Figure 1. Aerospace Electrical Housing Showing Lightweighted Rib-On-Plate Structure.

Topological optimization has been a subject of research since 1904 when Michell introduced optimality criteria [1]. Since that time, there has been further development of 2D structures, but 3D optimization developments have been stifled by the profound complexity of analytical solutions, the overwhelming demands of computing resources for computational solutions, and the lack of manufacturability of many optimized 3D structures. Though the generalized solution has been lacking, several geometry specific optimization packages have been developed for applications such as automobile frames. The Titanium Cholla LDRD team set out to create a complete capability for generalized 3D topological optimization. The effort included the development of 2 methods of topological optimization using different underlying finite element software. The optimization solutions need to be validated, so the team developed new analytical 3D solutions. In addition, the 2 optimization methods’ results were compared for real-life test cases. Finally a 3D manufacturing capability was created to address the manufacturability concerns for topologically optimized structures. 9

10

2.

ADVANCED TOPOLOGICAL OPTIMIZATION: AN EFFICIENT FINITE ELEMENT BASED TOPOLOGY OPTIMIZATION PROCEDURE FOR THE IDENTIFICATION OF MINIMUM WEIGHT STRUCTURES

The Titanium Cholla team included university partners from the University of Rhode Island. These team members worked on creating a fully 3D capability for Advanced Topological Optimization (ATO), a density modification based method of topological optimization. Additional research by these project partners addressed analytical solutions to 3D optimization problems and their usefulness for verifying the results given by the ATO software. This team wrote 3 papers which will be submitted in the near future. In order to retain full documentation of the results of this research, the papers are included in their entirety in Chapters 2, 3, and 4. The following paper is titled “An Efficient Finite Element Based Topology Optimization Procedure for the Identification of Minimum Weight Structures” and the authors are David Taggart and Peter Dewhurst of the University of Rhode Island. This paper will be submitted to the journal Structural and Multidisciplinary Optimization for publication.

2.1. Background In the literature, several finite element based topology optimization schemes have been proposed. These schemes can be classified as either material redistribution methods [2, 3] or material removal methods [4, 5]. In the former, a specialized variational principle and material volume constraint equations are utilized, leading to the need for customized finite element codes. For material removal methods a large number of finite element iterations are typically required, and, in some cases, have been shown to fail to provide optimal layouts. Recently, a new finite element based adaptive topology optimization (ATO) scheme has been developed at the University of Rhode Island. In this procedure, material density is introduced as a nodal field variable that is selectively reduced or enhanced through a series of finite element analyses. This procedure has been shown to converge rapidly to optimal topologies for a variety of test cases where the topologies are known from analytic solutions. Since this scheme can easily be interfaced with existing finite element codes, it provides a robust design tool that can be used to efficiently examine a wide variety of structural optimization problems. In particular, through the development of Fortran user subroutines for use with the commercial Abaqus finite element code [6], users can now easily generate optimal topologies for general structural problems. In the original ATO formulation [7. 8], a material removal scheme was developed. In this scheme, the design domain is taken initially to be fully dense and, after each iteration, the density is gradually reduced in regions of low strain energy. The procedure is applied iteratively until the desired final volume is achieved. While this procedure successfully identified optimal topologies for many test cases, numerous iterations were typically required. After each iteration, the density of only a relatively small number of nodes is adjusted. It was hypothesized that a scheme in which all nodal densities are adjusted at each iteration would provide much faster convergence to the optimal topology. Since the overall goal of the current project is to optimize complex, three dimensional structures, improving the efficiency of the optimization scheme is essential. This report summarizes and demonstrates recent modifications to the original material removal algorithm.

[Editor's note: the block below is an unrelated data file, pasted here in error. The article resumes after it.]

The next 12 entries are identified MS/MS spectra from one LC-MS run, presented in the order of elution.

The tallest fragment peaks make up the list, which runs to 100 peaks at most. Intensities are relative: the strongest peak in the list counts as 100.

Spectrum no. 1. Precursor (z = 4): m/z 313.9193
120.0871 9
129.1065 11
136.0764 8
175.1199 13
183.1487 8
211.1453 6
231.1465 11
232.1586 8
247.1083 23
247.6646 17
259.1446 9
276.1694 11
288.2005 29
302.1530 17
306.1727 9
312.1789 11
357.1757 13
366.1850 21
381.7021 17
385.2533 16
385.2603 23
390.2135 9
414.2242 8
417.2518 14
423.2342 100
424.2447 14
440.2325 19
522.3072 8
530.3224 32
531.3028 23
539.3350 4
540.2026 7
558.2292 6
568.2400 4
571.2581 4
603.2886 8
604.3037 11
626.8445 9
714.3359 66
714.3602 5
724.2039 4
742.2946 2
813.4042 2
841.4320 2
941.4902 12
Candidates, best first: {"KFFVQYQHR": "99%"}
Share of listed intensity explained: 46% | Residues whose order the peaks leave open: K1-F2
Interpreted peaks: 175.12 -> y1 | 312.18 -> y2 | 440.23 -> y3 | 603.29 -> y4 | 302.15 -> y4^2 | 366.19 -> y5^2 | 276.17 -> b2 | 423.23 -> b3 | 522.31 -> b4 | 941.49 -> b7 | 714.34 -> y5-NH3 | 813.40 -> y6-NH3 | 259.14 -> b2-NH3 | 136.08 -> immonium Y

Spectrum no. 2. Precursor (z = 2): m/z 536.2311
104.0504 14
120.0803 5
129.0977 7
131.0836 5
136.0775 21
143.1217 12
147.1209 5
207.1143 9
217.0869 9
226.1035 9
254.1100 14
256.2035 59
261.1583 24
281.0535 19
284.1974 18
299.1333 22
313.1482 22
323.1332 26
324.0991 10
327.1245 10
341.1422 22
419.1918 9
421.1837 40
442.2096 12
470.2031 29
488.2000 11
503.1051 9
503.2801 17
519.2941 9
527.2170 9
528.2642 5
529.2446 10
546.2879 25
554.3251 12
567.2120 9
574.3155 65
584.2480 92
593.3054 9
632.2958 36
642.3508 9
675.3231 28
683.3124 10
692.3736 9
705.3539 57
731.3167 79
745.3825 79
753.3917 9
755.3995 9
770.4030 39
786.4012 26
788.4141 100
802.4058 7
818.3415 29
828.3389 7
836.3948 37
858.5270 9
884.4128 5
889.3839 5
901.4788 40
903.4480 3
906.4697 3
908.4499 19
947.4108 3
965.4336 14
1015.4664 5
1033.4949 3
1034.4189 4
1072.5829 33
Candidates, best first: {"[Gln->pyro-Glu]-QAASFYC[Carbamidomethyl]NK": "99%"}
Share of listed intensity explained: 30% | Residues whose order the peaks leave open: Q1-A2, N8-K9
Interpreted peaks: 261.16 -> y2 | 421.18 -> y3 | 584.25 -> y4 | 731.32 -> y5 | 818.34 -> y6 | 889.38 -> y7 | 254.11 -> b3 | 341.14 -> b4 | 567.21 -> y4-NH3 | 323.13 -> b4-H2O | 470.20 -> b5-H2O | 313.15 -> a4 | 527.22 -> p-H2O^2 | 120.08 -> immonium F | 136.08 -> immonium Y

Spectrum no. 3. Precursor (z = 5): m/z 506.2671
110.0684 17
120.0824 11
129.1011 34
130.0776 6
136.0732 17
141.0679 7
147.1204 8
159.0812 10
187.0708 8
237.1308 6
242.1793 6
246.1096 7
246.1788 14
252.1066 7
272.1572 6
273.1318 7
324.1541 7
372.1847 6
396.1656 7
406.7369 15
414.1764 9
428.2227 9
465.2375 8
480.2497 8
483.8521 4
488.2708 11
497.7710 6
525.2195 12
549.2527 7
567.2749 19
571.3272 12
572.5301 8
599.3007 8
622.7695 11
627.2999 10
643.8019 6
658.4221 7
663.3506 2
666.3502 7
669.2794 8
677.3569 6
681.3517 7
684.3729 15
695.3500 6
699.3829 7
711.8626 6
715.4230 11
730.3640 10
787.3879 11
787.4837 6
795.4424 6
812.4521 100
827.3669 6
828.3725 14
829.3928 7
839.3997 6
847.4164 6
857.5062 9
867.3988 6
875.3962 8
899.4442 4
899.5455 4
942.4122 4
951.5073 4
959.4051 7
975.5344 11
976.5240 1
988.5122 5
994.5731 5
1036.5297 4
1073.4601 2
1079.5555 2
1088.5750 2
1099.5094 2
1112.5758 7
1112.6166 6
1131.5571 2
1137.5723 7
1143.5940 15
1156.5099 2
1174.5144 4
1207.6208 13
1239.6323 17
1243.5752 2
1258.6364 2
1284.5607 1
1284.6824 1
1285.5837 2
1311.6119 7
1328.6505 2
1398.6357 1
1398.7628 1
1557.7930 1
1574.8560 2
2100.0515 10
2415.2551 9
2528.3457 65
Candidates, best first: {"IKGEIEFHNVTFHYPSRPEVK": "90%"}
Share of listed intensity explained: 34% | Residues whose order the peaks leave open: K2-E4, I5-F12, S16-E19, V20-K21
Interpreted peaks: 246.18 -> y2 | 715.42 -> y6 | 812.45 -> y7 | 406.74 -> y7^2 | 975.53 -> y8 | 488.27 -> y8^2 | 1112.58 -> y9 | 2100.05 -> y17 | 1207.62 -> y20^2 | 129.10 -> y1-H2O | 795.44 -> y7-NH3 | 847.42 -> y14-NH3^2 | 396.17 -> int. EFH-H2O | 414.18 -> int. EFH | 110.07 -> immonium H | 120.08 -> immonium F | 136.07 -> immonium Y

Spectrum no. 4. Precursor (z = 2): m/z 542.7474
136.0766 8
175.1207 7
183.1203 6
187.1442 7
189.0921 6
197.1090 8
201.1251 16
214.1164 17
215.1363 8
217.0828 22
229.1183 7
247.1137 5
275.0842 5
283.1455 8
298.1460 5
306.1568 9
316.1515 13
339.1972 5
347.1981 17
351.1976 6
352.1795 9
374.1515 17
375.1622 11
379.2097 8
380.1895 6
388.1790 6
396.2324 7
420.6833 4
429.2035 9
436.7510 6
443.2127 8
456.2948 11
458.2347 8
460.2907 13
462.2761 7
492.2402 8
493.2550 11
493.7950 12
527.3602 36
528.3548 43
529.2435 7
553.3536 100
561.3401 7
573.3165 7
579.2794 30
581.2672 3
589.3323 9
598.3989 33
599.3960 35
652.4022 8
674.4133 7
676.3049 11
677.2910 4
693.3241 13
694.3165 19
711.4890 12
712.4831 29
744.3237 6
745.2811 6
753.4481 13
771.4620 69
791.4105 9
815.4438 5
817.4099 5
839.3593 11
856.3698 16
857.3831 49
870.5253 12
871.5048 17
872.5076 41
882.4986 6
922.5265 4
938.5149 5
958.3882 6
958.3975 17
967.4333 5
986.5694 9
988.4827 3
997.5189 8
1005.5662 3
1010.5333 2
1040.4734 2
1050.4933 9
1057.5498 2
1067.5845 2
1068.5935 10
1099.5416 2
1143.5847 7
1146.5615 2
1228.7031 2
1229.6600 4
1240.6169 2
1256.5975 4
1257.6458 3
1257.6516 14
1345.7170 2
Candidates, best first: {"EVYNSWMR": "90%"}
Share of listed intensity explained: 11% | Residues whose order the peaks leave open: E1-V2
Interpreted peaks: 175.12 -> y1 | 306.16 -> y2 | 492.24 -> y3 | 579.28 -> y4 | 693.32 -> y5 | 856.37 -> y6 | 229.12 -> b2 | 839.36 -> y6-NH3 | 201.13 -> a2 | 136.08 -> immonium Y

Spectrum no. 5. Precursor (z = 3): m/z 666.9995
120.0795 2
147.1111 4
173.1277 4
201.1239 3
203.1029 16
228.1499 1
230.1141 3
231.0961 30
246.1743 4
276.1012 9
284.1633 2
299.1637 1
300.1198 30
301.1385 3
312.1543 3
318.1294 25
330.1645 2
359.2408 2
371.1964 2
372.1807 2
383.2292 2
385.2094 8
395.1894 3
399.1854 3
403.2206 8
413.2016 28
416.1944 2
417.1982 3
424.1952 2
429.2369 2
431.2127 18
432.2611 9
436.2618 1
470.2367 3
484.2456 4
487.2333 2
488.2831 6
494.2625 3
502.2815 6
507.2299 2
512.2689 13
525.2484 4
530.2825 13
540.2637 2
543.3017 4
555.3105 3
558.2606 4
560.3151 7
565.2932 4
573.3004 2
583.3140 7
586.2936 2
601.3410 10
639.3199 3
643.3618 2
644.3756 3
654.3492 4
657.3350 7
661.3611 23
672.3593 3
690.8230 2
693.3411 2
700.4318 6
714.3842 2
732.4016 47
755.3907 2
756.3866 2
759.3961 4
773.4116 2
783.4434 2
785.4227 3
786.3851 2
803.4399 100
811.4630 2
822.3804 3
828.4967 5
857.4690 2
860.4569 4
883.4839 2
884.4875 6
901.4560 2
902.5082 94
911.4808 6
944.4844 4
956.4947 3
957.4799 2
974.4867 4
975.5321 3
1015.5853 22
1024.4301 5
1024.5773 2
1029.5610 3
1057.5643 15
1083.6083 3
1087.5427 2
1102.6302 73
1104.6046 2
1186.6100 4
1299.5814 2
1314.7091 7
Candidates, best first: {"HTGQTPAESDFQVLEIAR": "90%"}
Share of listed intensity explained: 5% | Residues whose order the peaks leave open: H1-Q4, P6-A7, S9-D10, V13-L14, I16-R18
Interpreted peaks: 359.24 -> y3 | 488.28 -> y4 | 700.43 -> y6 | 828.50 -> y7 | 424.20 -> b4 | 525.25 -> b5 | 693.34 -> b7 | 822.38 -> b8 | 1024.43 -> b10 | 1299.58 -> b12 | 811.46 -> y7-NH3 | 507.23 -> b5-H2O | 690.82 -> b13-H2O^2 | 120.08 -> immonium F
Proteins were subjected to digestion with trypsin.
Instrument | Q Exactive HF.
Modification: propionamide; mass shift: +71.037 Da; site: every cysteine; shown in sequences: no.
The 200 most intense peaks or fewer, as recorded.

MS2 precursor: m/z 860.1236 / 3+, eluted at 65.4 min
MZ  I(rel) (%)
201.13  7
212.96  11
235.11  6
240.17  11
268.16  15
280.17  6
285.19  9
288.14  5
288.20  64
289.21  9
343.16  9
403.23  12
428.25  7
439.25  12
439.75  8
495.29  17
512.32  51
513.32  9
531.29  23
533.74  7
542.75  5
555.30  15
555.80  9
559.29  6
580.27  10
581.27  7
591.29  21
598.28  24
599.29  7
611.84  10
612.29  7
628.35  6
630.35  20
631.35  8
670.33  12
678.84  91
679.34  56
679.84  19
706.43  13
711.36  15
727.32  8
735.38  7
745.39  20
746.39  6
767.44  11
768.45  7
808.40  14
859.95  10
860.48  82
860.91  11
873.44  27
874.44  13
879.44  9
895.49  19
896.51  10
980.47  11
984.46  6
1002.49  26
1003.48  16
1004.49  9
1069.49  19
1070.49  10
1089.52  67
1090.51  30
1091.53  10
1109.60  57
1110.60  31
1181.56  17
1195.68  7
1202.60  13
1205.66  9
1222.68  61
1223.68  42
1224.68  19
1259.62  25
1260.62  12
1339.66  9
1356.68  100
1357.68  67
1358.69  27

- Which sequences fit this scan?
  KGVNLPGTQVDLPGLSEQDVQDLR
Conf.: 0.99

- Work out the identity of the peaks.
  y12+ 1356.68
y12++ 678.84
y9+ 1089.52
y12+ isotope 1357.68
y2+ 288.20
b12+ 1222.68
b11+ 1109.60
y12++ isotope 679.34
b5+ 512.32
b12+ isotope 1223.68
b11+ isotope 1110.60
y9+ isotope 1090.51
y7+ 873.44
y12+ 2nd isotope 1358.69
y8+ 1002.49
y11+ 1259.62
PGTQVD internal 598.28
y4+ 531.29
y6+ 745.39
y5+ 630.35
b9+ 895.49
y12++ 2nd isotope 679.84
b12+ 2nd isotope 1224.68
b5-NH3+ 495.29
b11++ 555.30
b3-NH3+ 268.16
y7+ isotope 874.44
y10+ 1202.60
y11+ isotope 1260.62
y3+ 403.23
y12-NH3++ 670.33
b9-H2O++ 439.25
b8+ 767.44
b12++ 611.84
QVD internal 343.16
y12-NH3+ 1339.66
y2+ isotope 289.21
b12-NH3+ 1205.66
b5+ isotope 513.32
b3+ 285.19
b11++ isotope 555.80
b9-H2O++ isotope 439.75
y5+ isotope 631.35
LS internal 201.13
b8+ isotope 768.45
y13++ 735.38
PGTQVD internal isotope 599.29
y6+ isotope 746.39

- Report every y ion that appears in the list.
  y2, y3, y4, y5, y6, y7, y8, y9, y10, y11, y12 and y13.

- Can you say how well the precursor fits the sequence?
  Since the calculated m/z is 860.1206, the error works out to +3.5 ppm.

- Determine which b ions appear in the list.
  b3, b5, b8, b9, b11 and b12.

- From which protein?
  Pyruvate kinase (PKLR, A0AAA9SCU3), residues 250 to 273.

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2.2. Finite Element Based Topology Optimization Procedure In the modified ATO procedure, the desired final mass of the structure is specified at the beginning of the analysis. This material mass is initially distributed uniformly throughout the design domain resulting in a uniform, partially-dense material. All nodes are assigned an initial relative density ρ o = V f / VD (2.1) where Vf is the final structural volume and VD is the volume of the partially-dense design domain. Since all of the nodes are initially assigned this relative density, the distribution of material densities can be described by the probability distribution function, fo, given by fo ( ρ ) = δ (ρ − ρ0 ) (2.2) where δ is the Dirac delta function and ρ is the relative material density (0 ≤ ρ ≤ 1). The corresponding cumulative distribution function, Fo, is given by Fo ( ρ ) = H ( ρ − ρ 0 ) (2.3) where H is the Heaviside step function. The desired final material distribution is characterized by distinct regions of fully dense material (ρ = 1) and regions that have zero relative density. The geometry of the fully dense regions represents the optimized structural topology. For the finite element calculations, a material density of zero would result in zero material stiffness and a singular global stiffness matrix. For these calculations, these regions are assigned a very small relative density, ρmin